Neither changes over the course of the movie and only appear enough to help move the plot along, so they feel like one-note comic relief.

Perhaps that’s harsh, as they play their roles well. But they get a lot more screen time during the early part of the movie — which is kind of the worst part. So that might have colored my perception.

Pratt does a good job as a leading man, though his performance isn’t exactly inspired. Meanwhile, Howard’s character seems to take a complete 180 from her original role and seemed like a totally different character.

Granted, it has been a whole since I saw the first Jurassic World, so maybe I’m just not remembering her quite that well. But with that in mind, her performance seemed a bit jarringly out-of-character.

However the biggest problem with the film is the fact it’s hard to even begin suspending one’s disbelief while watching it.

For instance, at one point Pratt’s character is partially paralyzed and literally rolling out-of-the-way of a pool of magma slowly encroaching him.

The movie has next to no tension up until the finale because of things like this.

Things like this make other silly bits stand out in a bad way. At one point a character was watching footage of Pratt’s character training the main raptor from Jurassic World, Blue, while it was young.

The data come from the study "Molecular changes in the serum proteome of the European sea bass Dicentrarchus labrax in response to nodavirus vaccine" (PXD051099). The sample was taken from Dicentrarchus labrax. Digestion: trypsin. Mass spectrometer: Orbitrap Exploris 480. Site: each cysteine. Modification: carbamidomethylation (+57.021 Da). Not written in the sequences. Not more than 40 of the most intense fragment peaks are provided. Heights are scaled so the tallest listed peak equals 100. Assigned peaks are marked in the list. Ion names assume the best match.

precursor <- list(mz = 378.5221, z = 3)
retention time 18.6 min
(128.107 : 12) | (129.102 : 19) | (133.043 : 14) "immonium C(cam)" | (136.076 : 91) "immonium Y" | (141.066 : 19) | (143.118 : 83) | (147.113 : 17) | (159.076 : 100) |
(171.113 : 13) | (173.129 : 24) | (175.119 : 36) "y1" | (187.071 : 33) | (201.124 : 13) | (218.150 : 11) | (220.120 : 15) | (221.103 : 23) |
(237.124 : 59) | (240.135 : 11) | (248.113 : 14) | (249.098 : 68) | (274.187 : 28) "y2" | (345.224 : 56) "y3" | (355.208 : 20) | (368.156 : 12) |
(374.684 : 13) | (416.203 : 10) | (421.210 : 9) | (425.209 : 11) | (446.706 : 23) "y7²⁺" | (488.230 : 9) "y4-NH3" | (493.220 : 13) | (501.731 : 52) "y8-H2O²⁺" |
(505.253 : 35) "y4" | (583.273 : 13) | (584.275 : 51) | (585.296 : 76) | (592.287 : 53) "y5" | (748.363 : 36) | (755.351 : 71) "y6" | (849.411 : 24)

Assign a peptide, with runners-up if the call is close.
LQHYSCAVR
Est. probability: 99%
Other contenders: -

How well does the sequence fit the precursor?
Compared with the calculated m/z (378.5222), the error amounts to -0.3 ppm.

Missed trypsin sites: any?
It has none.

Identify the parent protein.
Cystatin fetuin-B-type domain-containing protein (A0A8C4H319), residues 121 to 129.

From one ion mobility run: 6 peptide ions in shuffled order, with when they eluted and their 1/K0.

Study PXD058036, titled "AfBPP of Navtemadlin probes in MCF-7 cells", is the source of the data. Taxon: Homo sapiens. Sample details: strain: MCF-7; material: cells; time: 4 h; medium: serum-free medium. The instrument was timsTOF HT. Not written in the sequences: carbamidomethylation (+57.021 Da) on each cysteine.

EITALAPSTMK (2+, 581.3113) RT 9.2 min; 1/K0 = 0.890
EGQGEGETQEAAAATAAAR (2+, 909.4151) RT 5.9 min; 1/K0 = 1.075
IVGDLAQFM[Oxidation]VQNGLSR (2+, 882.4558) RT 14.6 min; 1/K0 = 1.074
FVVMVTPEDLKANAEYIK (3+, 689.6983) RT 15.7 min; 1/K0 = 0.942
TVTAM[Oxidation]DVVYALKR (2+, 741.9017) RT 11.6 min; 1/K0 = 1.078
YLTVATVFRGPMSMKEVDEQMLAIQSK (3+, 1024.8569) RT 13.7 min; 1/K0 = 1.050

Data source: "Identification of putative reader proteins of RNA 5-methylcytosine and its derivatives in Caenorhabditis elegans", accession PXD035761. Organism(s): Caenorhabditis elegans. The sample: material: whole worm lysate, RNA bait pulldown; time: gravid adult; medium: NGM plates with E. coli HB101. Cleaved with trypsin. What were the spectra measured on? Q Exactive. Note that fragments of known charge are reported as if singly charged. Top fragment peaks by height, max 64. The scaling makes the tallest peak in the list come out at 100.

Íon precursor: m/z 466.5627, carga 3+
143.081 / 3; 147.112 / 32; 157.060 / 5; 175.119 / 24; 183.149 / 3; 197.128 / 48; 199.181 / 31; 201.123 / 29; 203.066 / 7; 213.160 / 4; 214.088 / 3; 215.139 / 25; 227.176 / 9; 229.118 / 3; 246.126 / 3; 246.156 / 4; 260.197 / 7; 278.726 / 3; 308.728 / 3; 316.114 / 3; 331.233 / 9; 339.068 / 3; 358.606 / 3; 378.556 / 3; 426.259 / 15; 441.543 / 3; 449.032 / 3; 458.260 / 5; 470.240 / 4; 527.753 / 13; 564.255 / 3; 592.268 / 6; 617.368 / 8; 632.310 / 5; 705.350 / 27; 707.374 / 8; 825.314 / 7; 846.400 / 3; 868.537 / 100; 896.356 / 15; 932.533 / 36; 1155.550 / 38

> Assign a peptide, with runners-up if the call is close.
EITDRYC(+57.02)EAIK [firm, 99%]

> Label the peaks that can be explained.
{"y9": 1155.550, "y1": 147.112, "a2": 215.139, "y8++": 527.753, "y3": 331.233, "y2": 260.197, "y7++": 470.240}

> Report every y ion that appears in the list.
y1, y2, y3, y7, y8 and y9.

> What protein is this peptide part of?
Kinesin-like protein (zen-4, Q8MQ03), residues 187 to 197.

The scene itself was obviously meant to help emphasize the larger moment, his character completing an arc from being willing to abandon the dinosaur at the start of the film to remembering how much he loves it, I was so generally disinterested that I couldn’t help but think about other strange details.

Like the fact that the footage was expertly edited together as of from a reality TV show with a confessional booth.

Instead of being engrossed in a story about dinosaurs walking the Earth again and nearly going extinct, I was too busy wondering who decided to edit together Pratt’s training footage so that someone could one day watch it as an exposition dump.

There are lots of little moments like this throughout the movie, where I was left wondering why certain things were happening.

Another issue with Fallen Kingdom is that it had a bit of a tone problem.

At one point, there are action-adventure scenes with characters escaping from an exploding volcano. Then there are times where the film seems almost unreasonably dark, with one character getting pretty graphically ripped apart on-screen. Then there were also moments of loss and other sad parts that seemed in-place only to push an environmental message.

Then there are scenes with characters evading one another that feel eerily like Looney Toons. Notably one with one character following closely behind another without noticing them.

It’s almost too silly for a movie that’s trying as hard as it is to be darker and edgier than the first. Because I’ll be blunt, the villain in Fallen Kingdom is kind of an unforgivable monster of a human being, almost cartoonishly so.

His plan is equally as cartoonishly evil, playing with themes of illegal animal trapping, trafficking and using genetics for unethical purposes.

Yet the filmmakers don’t seem to fully commit to the dark tone that otherwise could have made for a stellar overall package — even if it could scare away a certain sect of audience members.